“All I Need Is The Air That I Breathe” For those of you who joined the scouts as a youngster the phrase “Triangle of Fire” should ring a bell. This mnemonic states you need three things to start a fire; fuel, air and a little heat. The internal combustion engine uses the same principle. You need petrol, air and a spark to make things happen. I will not be touching upon petrol or sparks. Instead I will be concentrating on air. Engines, like most animals, need to inhale and exhale air. I won’t be talking about exhalation either (the exhaust system). I will however focus on inhalation, or to give it its proper designation, the induction system. Induction is the means by which the engine inhales air. Simply put - the more air available the better. One could go to the extent of adding a turbocharger or a supercharger both of which force air into the engine. But I for one don’t have two or three grand to spare! Now if only I could find a way of shortening the air intake tract so the air had less distance to travel to the engine. Perhaps I could reduce any resistance the air may have to overcome on the way. I might be able to use the forward motion of the car to ram air into the system. And maybe I could get colder air to the engine, which means denser air, which means more air – that would be good too (for every seven degrees Fahrenheit of cooler air you can add about one percent of power). You see, the stock induction system has a long intake tract. The standard air filter slows down incoming air. The system takes air from inside the engine compartment, which generally means hot air. I could be onto a winner here. But no, hold on, Jackson Racing has beaten me to it. Their “Cold Air Induction System” addresses all my points. The intake tract is about half the length, it employs a high flow air filter, it takes cool air from in front of the radiator and the forward motion of the car helps drives this air into the system. And so, distraught at someone else pinching my great idea, I dusted the cobwebs from the credit card, parted with just over £340 and waited for the system to arrive in the post. My father, a retired motor mechanic, provided the necessary garage facilities and supervision. What follows is a brief description of how the installation went. We began by removing the existing air intake tract from where it begins, at the near side front wing, all the way across to where it joins the throttle body on the offside of the engine. This whole section is quite long - perhaps four feet or more of piping. It incorporates the air box, air filter and air flow meter. There were no problems encountered during this stage – simply a matter of undoing the usual nuts, bolts and screws. The air flow meter would be set aside for use later. Next, the top water hose coming out from the thermostat housing would need to be raised to allow room for the new intake tract. An aluminium spacer provided the extra height. This process involved removing the top hose, removing the top of the housing and inserting the spacer (gaskets provided). We left the top hose off until the very end of the installation as this afforded us more working space. Then we bolted the old air flow meter onto the side of the new air box. An extension cable came with the kit that enabled the meter to be reconnected to the computer. Next, we built up the new tract bit by bit. A black “elbow” section fitted on to the throttle body. A concertina type flexible tube fitted on to that. The other end of this tube fitted onto the open end of the old air flow meter. Two bolts on the front cowling secured the main air box in place. Our very own STHT editor, Clive, suggested I use rubber washers underneath the supplied metal washers to prevent the plastic air box suffering from fatigue cracks. We actually went one stage further. By enlarging the mounting holes on the front of the air box we were able to insert rubber grommets. We then inserted some short metal tubing through the centre of the grommets. This allowed us to securely fix the front of the air box whilst cushioning any movement. Quite a nice solution (thanks Dad). We refitted the top hose (topping up the system with anti-freeze). On doing this it seemed the hose was very close to the top of the relocated air flow meter. We filed down a very small section of ridging from the top of the meter and this gave a little more space. Finally, my car has a brace across the engine bay so the suggested new site for the bonnet support was not appropriate. We improvised. We relocated the base of the support as the instructions suggested. However, a couple of carefully placed bends in the support enabled it to zigzag between the new air box and the radiator filler cap and still fit back nicely into the original snap-in holder. We spent about two hours thirty minutes on this job. I reckon, having done it once, we could easily get this down to one hour thirty minutes or maybe even less. And the result - the stock 1.6L Mk1 gives out 116 bhp and propels the car from 0 to 60 mph in 9.1 seconds. Before the installation I measured my car on a rolling road at 131 bhp and my 0-60 time was 8.4 seconds (interestingly the same as a stock 1.8L model). After the installation power had jumped to a quite satisfying 144 bhp, that’s 13 bhp more, about a ten percent increase - and you can tell – 0-60 in 7.9 seconds! 2/11/3 Harry Baldwin Worcester Member in the South West Midlands Region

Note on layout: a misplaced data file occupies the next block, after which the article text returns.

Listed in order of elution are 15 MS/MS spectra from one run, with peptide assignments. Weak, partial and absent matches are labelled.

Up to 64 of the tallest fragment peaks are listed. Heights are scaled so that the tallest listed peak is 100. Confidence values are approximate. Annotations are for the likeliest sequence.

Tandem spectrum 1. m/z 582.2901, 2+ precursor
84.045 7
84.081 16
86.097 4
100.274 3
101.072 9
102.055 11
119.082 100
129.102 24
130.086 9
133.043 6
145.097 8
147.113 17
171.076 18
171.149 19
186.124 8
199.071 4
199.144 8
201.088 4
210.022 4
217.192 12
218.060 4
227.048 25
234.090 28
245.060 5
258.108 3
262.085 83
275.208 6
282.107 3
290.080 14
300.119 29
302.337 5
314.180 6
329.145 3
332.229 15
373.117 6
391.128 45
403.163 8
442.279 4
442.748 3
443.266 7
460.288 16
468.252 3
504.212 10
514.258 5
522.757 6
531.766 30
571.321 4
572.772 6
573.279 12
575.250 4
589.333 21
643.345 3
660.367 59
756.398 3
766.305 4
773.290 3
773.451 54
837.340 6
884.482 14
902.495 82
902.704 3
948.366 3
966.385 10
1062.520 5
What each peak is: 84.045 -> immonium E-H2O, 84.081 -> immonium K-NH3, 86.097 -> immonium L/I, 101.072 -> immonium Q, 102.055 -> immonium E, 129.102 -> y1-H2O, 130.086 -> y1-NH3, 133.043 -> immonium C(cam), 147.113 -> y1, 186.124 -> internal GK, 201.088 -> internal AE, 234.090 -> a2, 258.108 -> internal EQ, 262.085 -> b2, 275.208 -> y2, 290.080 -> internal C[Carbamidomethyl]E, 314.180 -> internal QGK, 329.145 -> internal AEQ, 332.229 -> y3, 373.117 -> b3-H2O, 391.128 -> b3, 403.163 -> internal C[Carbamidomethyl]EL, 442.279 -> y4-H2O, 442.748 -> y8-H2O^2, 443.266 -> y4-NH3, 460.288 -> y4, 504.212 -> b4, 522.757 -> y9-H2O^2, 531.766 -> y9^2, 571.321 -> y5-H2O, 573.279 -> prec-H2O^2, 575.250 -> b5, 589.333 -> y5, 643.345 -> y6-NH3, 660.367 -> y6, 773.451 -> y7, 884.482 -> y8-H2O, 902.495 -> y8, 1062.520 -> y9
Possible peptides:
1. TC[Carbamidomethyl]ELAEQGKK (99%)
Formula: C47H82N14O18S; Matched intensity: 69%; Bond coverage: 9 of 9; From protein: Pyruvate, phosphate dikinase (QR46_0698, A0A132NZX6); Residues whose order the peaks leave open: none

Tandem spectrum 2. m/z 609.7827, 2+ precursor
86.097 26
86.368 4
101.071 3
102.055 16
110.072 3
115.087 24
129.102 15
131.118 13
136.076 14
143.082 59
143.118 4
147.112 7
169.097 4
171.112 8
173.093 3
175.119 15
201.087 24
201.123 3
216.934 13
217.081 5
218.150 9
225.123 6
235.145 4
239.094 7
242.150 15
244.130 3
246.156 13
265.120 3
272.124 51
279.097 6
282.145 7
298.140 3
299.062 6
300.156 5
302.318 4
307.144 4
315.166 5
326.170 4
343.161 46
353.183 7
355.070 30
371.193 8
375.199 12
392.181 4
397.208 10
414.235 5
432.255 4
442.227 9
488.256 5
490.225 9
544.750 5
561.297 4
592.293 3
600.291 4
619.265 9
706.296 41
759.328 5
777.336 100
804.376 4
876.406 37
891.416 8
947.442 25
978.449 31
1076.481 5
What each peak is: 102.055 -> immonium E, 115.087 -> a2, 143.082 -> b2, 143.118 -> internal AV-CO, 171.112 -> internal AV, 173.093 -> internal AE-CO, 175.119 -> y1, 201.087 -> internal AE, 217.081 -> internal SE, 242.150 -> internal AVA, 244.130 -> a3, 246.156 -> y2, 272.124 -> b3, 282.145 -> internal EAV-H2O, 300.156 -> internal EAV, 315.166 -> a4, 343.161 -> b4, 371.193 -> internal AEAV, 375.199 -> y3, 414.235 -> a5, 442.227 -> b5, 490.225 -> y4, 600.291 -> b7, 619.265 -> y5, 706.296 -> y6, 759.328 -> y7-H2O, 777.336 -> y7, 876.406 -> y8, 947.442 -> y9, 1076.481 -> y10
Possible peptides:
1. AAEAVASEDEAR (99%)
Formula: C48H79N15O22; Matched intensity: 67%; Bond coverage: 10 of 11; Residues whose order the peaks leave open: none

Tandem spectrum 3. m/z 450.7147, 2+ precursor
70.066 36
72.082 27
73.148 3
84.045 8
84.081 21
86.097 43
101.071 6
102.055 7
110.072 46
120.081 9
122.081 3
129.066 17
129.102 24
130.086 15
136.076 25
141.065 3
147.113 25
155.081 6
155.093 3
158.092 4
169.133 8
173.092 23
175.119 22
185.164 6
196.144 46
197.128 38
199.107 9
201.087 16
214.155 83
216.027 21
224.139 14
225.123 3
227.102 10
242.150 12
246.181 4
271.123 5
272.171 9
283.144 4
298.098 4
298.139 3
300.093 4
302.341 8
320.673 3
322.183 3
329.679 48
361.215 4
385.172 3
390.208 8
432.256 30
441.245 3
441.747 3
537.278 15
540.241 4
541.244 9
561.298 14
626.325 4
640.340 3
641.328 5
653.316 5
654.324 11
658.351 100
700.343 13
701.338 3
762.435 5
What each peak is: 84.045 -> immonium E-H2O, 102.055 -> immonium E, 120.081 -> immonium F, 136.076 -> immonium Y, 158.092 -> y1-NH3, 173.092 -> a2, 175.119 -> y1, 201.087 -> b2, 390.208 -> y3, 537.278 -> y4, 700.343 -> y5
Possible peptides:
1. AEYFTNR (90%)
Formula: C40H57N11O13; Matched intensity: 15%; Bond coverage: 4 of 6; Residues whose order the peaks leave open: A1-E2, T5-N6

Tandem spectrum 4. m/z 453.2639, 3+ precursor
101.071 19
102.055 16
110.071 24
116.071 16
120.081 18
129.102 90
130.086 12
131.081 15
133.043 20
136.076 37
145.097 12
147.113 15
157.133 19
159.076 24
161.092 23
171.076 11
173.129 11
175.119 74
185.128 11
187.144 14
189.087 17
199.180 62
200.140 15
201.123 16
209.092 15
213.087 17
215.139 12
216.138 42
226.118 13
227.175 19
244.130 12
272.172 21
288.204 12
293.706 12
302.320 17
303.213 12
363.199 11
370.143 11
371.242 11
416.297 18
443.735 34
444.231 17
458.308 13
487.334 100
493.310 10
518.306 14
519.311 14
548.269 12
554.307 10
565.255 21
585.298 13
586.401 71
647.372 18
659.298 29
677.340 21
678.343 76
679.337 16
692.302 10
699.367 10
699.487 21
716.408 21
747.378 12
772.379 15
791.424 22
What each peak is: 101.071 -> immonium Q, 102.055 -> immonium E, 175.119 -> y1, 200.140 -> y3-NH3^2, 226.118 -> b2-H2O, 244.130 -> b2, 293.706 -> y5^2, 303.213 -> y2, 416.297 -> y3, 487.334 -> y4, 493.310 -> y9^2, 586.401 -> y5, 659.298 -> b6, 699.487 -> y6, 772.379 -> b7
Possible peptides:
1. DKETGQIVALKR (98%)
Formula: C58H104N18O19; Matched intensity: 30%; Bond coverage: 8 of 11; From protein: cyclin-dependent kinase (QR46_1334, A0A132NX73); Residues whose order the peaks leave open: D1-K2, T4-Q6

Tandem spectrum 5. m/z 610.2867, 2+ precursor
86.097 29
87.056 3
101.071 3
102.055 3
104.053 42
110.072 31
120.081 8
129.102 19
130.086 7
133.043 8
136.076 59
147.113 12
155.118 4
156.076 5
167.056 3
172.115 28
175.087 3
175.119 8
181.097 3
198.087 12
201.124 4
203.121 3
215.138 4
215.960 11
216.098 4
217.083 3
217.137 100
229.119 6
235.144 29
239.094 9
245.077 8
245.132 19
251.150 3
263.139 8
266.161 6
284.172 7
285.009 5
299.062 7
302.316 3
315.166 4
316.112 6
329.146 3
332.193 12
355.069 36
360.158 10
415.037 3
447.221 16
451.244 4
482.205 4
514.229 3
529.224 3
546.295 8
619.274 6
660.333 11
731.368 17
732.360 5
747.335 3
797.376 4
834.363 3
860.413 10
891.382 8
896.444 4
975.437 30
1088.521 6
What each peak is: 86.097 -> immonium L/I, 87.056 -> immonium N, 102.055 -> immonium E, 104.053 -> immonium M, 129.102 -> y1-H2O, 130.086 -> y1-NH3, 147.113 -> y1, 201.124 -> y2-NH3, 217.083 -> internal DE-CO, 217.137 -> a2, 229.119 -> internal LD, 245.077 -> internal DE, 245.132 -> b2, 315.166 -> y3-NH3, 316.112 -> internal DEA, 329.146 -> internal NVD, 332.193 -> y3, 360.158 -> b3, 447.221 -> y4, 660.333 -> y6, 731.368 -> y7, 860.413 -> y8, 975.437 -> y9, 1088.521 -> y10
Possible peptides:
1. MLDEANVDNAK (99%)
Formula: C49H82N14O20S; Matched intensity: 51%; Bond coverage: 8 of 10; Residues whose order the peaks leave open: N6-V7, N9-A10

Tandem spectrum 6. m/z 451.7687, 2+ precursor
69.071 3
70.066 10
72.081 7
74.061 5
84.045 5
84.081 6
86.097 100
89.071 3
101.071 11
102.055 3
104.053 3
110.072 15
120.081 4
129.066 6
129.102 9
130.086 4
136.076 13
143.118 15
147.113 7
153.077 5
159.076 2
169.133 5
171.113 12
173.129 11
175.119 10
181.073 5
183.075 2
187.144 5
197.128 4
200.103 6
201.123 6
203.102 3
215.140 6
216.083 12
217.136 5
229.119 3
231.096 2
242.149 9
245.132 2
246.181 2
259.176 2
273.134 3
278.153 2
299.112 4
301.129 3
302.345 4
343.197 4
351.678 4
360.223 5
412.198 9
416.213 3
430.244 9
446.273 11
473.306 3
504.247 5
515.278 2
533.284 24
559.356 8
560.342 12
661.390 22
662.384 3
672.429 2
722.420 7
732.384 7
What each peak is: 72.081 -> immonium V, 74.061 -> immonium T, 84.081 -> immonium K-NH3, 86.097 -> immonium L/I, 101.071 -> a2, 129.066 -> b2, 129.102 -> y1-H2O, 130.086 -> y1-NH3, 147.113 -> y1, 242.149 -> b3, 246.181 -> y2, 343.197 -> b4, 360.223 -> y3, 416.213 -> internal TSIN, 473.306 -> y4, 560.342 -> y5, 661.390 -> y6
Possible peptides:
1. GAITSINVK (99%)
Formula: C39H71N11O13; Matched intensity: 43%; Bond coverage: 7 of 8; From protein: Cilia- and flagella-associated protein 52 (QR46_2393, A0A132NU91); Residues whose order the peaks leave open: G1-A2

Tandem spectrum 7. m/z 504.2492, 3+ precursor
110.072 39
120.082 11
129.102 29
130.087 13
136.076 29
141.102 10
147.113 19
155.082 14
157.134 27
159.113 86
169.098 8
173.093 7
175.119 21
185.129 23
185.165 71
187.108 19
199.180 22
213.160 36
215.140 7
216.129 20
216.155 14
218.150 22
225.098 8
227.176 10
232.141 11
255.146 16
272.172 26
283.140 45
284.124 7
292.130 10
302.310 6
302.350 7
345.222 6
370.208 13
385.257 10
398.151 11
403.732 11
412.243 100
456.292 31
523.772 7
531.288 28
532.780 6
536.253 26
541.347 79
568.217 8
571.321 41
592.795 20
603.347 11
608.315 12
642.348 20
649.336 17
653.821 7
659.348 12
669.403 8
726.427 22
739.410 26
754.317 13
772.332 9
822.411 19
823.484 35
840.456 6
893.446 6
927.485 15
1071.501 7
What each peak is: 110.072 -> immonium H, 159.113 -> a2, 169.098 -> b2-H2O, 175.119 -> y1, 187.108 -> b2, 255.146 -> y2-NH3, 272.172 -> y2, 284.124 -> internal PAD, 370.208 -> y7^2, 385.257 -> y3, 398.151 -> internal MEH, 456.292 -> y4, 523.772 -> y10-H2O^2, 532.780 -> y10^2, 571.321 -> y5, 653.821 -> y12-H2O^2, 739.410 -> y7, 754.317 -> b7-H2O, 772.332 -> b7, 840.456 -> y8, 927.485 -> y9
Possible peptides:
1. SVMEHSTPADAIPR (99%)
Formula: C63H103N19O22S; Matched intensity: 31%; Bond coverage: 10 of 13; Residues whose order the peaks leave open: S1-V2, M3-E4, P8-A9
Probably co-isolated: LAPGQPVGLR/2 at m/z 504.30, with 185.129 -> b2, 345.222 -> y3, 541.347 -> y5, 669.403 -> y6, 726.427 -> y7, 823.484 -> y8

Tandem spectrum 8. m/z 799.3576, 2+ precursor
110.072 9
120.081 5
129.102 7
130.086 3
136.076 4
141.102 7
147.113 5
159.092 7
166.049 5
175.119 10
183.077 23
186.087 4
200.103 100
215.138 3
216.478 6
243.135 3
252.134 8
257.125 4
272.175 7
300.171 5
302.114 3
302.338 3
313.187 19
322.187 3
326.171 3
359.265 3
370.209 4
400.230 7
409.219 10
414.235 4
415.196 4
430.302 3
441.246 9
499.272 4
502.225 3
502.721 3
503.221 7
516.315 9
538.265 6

"All I Need Is The Air That I Breathe"